In Germany, the Pug was bred with the Pinscher in order to shorten the face of the latter. This may have been to broaden the mouth of the Pinscher (a word linked to our word 'pinch' and literally meaning a dog that nipped). In her valuable book "The Pug Handbook" of 1959, Wilhelmine Swainston Goodger records: "It is therefore safe to assume that the 'traces' (i.e. the darker spinal marking) of Mastiffs, Bulldogs and even Terriers...are due to the use of the Pug, the only naturally short-faced dog known in Europe at that time, in cross-breeding to shorten the muzzles of other canine types."

An examination of Bulldog skulls in the British Museum (all from dogs born prior to 1936) showed they had longer jaws than modern Bulldogs. Geneticists tell us that the short muzzle is dominant, that crosses involving the Bulldog are liable to produce extreme variation in size and that crosses involving giant breeds are liable to produce excessive loose skin. The Mastiff, the Bullmastiff and the Bulldog share origins and genes; they have been interbred as breed-types for centuries. The Pug has a wholly separate origin and, despite once being called the Dutch Mastiff, has a different skull conformation from the mastiff group. The blending of Pug and Bulldog blood brings together entirely different ancestries, totally different historic functions and essentially different anatomies. The Pug has maintained its distinct breed type over at least four centuries; the Bulldog does not even resemble its own ancestors, especially in the muzzle. It is worth noting that the descendants of Bulldogs taken to the colonies still display the classic head of the bull-baiting dogs, as the American Bulldogs, the Alapaha Blue Blood Bulldogs, the 'Aussie Bulldog' and the dogs of Lolly Wilkinson in Canada demonstrate. It is not historically correct to breed Bulldogs, and certainly not Mastiffs or Bullmastiffs, with the truncated muzzle which has long been a feature of the Pug. Pug-faced Pugs are not anomalous. Pug-faced Bullmastiffs are and do not fit the breed mould; such a feature is leading this admirable breed away from its own blueprint. I rather like Pugs but I'd prefer the Pug face to remain where it belongs, on Pugs and not on Bullmastiffs or Bulldogs. Our precious breeds of pedigree dog must be perpetuated as identifiable individual breeds, each with its own typical characteristics; that surely is the whole point of pedigree dog breeding.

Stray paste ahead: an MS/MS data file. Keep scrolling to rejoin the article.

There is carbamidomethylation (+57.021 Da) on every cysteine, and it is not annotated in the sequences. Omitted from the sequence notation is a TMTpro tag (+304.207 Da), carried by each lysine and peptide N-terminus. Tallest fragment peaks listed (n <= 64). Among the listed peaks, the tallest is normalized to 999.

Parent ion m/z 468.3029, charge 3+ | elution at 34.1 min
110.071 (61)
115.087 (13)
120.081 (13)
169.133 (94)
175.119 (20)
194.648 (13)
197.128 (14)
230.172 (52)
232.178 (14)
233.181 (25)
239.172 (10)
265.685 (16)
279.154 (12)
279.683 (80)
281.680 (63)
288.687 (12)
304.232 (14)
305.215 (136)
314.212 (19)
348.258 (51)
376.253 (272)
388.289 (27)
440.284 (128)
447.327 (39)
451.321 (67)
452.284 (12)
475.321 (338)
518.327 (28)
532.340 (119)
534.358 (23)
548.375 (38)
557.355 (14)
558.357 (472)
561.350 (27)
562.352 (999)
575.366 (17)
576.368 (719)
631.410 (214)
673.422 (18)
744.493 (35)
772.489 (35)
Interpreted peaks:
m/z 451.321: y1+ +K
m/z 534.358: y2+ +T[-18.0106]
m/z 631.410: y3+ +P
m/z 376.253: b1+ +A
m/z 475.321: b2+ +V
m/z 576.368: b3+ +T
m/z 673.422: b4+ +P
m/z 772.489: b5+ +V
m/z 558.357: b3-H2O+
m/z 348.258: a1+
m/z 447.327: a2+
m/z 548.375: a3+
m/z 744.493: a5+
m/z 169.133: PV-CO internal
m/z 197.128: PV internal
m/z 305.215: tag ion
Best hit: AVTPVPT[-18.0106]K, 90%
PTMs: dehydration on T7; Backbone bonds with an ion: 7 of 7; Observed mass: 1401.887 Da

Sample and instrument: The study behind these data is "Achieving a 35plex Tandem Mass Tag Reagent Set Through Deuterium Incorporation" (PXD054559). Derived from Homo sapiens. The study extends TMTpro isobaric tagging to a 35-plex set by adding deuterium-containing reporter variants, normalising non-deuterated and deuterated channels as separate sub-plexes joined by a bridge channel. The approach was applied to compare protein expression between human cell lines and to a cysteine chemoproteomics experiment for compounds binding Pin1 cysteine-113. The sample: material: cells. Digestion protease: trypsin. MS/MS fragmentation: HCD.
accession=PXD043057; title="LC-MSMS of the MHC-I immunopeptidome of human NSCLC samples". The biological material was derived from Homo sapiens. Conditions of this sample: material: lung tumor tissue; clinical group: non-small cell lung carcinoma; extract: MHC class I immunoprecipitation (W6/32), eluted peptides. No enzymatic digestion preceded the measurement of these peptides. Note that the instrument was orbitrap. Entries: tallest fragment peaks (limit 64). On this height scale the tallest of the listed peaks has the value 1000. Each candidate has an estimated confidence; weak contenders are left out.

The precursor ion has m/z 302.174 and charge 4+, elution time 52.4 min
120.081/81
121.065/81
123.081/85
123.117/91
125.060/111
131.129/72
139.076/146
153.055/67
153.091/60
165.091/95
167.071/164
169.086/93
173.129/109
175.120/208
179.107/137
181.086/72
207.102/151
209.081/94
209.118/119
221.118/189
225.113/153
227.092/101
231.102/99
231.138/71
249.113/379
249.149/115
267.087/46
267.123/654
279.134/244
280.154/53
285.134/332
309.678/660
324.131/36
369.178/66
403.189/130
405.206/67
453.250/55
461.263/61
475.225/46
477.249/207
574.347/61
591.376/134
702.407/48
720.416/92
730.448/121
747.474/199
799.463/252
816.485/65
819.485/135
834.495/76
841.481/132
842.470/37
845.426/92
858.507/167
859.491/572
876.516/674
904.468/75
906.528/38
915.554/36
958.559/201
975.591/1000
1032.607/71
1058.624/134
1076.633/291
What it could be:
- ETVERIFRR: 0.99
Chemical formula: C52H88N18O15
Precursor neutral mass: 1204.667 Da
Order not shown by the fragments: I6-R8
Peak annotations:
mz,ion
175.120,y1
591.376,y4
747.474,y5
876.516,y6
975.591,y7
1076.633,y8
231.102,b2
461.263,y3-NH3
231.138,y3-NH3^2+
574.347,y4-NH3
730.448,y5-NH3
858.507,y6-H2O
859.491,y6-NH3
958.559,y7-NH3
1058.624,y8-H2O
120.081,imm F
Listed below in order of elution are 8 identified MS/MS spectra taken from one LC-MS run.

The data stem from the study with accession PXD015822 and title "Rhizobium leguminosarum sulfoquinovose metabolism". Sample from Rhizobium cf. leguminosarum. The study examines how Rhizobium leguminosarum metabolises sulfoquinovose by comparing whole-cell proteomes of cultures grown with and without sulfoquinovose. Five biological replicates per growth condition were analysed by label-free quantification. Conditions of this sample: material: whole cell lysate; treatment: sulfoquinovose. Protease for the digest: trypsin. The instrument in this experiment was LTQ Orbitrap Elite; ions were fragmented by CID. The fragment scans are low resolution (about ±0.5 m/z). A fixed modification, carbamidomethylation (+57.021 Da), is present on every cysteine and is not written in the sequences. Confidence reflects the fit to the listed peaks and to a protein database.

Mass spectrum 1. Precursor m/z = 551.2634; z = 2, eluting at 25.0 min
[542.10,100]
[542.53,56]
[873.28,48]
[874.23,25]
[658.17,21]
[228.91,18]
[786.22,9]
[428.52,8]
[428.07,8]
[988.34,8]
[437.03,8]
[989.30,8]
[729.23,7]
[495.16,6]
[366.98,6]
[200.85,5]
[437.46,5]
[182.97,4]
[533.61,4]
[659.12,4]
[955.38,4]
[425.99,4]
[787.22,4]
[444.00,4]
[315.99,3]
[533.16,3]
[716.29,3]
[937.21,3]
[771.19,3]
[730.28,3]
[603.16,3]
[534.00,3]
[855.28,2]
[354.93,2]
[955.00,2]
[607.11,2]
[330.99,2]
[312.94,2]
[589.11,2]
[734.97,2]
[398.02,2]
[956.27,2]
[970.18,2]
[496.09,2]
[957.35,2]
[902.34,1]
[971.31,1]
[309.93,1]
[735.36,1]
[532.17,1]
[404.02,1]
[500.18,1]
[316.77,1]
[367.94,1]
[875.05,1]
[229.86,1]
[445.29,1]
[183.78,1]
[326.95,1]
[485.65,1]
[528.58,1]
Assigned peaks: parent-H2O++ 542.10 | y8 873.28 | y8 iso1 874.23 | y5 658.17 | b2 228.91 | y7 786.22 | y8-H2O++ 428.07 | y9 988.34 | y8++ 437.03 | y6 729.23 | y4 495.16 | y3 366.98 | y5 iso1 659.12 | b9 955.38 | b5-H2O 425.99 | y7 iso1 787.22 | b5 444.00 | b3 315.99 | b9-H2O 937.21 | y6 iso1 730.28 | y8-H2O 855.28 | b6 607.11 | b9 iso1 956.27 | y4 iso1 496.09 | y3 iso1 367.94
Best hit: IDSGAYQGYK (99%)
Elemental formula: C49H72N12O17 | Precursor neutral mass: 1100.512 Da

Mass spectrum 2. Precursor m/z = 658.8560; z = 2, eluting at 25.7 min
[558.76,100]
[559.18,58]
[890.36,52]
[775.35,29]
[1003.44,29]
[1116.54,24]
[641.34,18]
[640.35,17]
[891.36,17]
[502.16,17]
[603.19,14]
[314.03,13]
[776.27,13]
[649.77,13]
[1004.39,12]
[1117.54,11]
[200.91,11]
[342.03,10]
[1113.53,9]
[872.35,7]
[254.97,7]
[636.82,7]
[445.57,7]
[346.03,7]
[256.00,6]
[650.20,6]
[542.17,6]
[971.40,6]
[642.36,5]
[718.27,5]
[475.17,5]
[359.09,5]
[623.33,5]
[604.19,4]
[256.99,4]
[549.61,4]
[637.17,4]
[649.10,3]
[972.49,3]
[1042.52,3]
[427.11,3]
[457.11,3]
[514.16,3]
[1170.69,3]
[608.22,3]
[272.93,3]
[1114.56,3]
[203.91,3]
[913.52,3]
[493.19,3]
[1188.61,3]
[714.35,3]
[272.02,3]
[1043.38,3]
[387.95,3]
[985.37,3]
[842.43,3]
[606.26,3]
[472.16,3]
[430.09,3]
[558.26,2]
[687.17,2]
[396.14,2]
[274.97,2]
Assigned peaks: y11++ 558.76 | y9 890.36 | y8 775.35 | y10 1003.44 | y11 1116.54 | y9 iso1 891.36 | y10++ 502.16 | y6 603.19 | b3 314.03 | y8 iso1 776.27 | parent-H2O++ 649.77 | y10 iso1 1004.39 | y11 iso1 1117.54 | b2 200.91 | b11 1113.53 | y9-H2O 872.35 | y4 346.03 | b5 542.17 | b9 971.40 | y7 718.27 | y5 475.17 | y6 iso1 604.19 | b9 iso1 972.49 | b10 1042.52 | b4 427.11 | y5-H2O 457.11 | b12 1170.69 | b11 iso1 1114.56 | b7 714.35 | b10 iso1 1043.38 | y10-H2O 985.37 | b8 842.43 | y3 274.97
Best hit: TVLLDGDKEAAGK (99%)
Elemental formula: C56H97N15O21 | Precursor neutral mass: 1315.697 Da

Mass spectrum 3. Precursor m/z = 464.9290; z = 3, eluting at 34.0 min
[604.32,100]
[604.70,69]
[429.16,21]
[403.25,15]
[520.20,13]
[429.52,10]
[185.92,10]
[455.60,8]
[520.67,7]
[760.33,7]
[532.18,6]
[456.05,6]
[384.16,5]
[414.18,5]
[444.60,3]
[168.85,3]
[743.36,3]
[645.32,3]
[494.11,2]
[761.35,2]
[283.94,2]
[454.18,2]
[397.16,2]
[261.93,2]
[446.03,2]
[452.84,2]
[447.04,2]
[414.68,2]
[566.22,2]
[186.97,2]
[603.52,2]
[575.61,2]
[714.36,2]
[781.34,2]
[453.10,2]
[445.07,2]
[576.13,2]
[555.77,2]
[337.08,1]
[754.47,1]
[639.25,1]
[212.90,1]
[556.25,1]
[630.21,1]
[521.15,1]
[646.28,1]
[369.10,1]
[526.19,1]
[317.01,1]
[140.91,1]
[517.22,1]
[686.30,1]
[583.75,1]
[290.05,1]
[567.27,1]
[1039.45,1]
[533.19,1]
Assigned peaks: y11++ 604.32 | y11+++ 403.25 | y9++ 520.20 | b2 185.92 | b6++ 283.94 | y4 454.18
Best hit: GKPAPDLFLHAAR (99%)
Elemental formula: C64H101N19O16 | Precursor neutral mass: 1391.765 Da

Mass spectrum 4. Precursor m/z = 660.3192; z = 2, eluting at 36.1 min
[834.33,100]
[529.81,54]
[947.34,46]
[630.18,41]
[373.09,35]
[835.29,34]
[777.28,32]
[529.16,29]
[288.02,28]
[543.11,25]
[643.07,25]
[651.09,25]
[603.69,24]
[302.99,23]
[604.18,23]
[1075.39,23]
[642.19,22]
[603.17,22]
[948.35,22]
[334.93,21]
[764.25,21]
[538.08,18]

The 19th century Bulldog breeder who promoted the sale of his pups by boasting that he had bred 'the shortest faced Bulldogs in London' epitomises those breeders who see merit, and profit, in exaggeration, exaggeration which harms dogs and restricts their lives, but fattens the breeders' wallets. Such breeding has to stop. We must now face up to our responsibilities towards sentient subject creatures as admirable as dogs. 'Fancying' a breed because of its harmful exaggerations is no longer an option; caring for a breed involves obliterating any feature which harms the well-being and quality of life of every specimen in that breed, not indulging in the misguided perpetuation of past mistakes. Every breed needs to be sound!